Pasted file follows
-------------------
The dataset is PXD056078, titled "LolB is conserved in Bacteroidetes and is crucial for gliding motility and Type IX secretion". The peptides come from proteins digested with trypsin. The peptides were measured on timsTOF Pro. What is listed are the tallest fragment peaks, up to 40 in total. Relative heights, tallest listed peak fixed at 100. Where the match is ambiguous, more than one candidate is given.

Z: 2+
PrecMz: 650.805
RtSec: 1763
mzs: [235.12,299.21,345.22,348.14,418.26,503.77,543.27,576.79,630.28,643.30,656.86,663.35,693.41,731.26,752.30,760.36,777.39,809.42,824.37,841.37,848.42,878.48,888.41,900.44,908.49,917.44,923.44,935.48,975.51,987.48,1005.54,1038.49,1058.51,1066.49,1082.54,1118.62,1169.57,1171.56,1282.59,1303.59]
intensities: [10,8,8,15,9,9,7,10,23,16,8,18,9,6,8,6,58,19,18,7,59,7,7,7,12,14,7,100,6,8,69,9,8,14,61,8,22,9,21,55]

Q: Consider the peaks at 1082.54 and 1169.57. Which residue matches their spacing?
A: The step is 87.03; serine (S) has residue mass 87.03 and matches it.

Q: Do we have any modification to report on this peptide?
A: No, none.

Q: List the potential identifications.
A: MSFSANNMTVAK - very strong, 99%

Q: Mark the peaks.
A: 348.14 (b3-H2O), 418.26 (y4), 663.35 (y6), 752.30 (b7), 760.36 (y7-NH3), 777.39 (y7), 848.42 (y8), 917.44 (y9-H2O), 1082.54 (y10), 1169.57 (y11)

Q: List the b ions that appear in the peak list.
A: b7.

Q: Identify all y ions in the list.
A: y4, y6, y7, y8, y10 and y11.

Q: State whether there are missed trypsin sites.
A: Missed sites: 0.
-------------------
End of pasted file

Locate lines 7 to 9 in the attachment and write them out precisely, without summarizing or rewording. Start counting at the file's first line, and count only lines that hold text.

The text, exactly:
Q: Consider the peaks at 1082.54 and 1169.57. Which residue matches their spacing?
A: The step is 87.03; serine (S) has residue mass 87.03 and matches it.

Q: Do we have any modification to report on this peptide?